Chinese South Africans are to be reclassified as Black according to a ruling of the High Court.
According to a report in IOL:
Judge Cynthia Pretorius granted an order in terms of which Chinese South Africans are included in the definition of "black people" in the Broad-Based Economic Empowerment Act and the Employment Equity Act.The ruling comes after The Chinese Association of South Africa sued the government for being classified as white, and thereby, suffering discrimination in terms of the Broad-Based Economic Empowerment Act and the Employment Equity Act.
These Acts seek to reduce white domination of the private sector and have some application in the public sector too.
The Association complained that their classification as white meant that they were excluded from private sector contracts and job promotions aimed at advancing previosly disadvantaged Black racial groups (Africans, coloureds, and Indians).
During the apartheid era Chinese South Africans were classified coloured and not white (the post-apartheid government classified them white after 1994).
This meant that they lived in coloured suburbs and attended coloured schools. They were also prohibited from marrying whites or even dancing with whites at private parties (believe it!).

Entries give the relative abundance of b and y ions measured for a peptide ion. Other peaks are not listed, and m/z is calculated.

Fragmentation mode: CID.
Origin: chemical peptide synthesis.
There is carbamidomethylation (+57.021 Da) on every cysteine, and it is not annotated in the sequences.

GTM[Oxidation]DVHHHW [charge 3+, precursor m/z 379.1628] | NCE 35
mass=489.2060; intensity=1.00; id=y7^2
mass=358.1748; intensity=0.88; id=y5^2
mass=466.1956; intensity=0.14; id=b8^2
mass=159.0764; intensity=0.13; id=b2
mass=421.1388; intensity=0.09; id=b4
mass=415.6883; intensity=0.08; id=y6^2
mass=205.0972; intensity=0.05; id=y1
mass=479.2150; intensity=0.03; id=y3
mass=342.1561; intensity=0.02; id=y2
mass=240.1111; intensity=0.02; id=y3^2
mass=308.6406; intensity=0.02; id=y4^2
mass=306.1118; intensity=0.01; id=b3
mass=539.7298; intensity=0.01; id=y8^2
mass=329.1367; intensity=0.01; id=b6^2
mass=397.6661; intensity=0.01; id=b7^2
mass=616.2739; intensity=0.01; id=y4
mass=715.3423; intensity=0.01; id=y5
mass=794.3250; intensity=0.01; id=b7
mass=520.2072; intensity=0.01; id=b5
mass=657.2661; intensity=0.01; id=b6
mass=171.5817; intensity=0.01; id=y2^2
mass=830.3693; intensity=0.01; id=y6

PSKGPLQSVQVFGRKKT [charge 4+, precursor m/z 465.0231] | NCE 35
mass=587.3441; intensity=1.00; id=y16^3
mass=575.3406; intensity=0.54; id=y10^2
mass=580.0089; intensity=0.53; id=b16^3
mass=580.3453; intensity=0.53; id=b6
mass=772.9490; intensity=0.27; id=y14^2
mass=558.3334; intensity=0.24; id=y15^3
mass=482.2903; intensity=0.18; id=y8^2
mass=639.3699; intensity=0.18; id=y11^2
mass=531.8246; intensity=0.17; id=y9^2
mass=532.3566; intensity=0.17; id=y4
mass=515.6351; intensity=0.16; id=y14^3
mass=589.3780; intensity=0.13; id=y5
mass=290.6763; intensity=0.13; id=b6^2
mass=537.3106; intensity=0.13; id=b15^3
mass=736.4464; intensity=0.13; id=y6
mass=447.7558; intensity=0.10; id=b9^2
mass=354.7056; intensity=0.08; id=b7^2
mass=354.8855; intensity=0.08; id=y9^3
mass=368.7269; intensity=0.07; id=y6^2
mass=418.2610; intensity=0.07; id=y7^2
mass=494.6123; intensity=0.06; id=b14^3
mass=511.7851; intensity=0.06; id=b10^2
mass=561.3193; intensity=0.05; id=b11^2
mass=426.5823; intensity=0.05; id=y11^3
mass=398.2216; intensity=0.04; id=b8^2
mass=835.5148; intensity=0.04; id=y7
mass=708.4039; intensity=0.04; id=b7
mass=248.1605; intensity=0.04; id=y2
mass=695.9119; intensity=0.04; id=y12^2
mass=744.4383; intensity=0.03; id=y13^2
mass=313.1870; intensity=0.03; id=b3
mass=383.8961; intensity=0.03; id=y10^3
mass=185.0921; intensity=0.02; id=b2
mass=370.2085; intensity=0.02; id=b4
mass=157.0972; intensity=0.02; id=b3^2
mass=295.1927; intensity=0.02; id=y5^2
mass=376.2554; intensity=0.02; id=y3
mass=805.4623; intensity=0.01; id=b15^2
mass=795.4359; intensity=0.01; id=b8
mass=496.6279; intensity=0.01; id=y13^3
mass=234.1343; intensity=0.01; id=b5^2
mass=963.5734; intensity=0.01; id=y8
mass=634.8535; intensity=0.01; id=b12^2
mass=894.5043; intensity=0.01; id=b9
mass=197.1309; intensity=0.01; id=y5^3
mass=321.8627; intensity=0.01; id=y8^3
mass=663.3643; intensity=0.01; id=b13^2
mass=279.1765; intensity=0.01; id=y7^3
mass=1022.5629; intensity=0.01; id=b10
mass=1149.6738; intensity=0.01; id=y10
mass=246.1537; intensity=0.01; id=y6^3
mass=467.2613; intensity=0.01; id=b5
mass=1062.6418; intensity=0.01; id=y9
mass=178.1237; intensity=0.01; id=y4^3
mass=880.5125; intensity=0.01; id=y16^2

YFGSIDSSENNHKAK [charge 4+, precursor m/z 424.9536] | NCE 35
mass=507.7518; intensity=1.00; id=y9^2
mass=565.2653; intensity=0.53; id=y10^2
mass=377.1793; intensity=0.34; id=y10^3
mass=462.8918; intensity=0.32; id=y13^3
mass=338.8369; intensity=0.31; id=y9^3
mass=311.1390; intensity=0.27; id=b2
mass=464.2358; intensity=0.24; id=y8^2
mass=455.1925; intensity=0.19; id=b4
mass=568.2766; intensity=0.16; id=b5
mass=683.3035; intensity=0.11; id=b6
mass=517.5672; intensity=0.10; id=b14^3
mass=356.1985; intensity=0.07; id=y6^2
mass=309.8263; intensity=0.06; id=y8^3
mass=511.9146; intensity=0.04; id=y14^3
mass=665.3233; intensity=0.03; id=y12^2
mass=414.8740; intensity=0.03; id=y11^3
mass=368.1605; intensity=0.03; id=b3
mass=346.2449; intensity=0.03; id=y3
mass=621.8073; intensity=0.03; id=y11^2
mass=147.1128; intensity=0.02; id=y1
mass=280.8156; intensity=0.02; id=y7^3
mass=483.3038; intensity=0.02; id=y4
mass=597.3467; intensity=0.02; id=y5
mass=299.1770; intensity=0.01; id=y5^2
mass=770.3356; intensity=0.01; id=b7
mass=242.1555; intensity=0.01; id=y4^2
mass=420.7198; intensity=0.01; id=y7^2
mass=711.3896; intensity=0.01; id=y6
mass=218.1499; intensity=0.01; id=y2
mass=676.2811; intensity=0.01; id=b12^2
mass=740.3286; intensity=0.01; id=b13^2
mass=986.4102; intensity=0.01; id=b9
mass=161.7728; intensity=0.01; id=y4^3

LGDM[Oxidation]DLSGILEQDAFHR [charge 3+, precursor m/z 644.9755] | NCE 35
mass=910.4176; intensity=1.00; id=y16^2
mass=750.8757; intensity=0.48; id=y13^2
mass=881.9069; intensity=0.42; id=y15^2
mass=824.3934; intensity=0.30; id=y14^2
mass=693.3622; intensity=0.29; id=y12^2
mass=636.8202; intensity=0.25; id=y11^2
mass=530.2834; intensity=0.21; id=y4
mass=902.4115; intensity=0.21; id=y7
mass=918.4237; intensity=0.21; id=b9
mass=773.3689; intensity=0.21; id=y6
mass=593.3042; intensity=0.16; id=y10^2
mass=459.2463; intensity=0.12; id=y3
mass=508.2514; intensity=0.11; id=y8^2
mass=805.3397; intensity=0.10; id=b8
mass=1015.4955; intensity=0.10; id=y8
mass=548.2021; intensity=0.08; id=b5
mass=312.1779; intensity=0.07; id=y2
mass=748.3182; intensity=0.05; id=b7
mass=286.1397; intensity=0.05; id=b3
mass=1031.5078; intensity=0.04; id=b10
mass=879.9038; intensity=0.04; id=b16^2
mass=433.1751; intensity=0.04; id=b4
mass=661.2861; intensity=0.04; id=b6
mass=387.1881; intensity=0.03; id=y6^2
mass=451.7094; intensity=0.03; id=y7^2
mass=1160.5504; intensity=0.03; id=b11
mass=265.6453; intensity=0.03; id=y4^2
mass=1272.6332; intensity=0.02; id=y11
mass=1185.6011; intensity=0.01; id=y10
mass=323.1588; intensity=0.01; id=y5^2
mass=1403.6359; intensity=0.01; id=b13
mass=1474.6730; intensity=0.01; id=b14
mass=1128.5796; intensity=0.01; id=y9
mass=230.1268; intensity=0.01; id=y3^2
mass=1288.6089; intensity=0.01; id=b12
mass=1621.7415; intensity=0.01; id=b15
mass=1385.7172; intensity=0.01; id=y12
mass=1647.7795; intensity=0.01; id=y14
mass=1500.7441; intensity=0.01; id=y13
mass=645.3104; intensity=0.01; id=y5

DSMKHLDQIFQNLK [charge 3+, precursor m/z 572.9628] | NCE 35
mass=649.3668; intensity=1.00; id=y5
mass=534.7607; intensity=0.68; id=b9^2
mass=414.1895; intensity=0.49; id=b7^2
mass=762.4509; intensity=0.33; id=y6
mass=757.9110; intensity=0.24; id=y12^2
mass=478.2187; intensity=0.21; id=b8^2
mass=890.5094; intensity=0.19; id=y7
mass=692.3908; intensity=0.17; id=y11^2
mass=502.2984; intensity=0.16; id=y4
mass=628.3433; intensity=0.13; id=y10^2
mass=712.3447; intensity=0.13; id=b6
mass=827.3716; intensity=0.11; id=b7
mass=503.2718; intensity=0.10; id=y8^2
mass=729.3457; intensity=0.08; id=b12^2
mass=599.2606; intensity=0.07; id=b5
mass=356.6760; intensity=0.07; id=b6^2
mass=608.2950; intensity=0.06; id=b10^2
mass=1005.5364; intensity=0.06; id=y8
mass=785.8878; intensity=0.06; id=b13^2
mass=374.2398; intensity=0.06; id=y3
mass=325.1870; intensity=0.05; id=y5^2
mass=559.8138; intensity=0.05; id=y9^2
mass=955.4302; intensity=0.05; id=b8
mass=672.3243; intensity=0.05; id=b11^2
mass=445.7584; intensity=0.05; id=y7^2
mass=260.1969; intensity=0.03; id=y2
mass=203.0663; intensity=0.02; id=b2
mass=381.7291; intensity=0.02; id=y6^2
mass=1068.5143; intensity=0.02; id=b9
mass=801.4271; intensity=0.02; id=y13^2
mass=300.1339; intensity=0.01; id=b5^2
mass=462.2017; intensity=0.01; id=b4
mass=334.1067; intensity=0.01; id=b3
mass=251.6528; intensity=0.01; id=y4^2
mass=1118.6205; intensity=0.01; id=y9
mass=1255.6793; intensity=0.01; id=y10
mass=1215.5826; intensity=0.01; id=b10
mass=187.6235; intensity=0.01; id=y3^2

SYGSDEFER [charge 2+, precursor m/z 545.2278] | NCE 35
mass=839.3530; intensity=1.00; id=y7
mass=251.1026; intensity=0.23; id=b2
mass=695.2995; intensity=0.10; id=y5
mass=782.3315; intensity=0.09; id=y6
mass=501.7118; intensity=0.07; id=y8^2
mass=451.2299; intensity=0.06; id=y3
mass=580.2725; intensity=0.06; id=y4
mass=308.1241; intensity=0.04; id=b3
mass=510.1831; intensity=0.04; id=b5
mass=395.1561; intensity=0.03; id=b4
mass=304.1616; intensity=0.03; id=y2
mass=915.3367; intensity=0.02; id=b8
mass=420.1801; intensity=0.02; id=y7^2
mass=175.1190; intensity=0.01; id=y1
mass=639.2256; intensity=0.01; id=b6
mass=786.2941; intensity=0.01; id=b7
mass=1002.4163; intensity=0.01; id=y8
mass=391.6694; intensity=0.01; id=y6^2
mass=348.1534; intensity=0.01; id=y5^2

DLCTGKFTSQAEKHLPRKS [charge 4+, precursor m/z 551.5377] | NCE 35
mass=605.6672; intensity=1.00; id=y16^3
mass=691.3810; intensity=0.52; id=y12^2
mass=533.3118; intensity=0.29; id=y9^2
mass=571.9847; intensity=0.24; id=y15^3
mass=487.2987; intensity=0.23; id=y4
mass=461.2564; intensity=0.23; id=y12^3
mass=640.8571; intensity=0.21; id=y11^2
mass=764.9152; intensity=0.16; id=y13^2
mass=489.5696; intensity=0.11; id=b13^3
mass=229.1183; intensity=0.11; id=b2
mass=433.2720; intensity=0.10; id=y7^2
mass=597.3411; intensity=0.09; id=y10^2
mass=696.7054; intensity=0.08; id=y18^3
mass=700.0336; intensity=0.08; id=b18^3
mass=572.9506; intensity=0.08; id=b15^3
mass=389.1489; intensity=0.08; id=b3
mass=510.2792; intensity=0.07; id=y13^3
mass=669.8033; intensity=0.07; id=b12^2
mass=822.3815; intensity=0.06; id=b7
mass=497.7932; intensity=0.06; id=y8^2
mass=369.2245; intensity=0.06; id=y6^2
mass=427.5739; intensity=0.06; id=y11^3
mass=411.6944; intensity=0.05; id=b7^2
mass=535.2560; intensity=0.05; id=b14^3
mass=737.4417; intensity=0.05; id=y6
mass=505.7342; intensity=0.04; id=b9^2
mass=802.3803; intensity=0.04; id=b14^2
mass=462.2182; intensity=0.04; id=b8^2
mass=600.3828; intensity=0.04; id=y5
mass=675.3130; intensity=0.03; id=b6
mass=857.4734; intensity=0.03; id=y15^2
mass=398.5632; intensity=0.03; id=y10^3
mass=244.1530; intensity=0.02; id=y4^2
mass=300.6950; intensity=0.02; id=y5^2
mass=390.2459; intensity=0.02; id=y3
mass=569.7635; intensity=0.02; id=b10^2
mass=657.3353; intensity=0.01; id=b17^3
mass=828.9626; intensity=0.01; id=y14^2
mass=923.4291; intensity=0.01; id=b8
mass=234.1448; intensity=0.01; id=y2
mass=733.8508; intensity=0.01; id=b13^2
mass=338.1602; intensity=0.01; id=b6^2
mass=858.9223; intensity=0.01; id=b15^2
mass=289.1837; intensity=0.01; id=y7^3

Chinese South Africans could also not own businesses in white areas and their presence in universities and colleges was restricted by their coloured classification.
In these terms, they suffered historical discrimination and should have been included in the previously disadvantaged category from the very beginning in 1994.
The High Court's ruling is 14 years late but it does bring some resolve for the apporximately 200 000 Chinese South Africans who are very much part of our collective history and struggle against apartheid.
There is some historical irony in this race reclassification case. I remember during the apartheid years many coloureds applied to become white and some Blacks applied to become coloured, etc.
The rationale during that time was to upgrade toward being white.
Now we live in a time when being white is not that desireable, well at least not in terms of the Broad-Based Economic Empowerment Act and the Employment Equity Act.
I have my doubts about these Acts even as I understand the dire need to address economic disparities among race groups. I am not entirely square with the manner that race-based restructuring of the economy is being implemented.
What really irks me is the reality that only a few fatcat Blacks have joined dominant white fatcats while the vast majority are hardly empowered.
I am, however, hardly convinced that these Acts constitute reverse racism against whites in general.
Whites still earn 450% more than Blacks 14 years after apartheid officially ended.
In this context, we are hardly where we should be in terms of distributing wealth and opportunity more equally.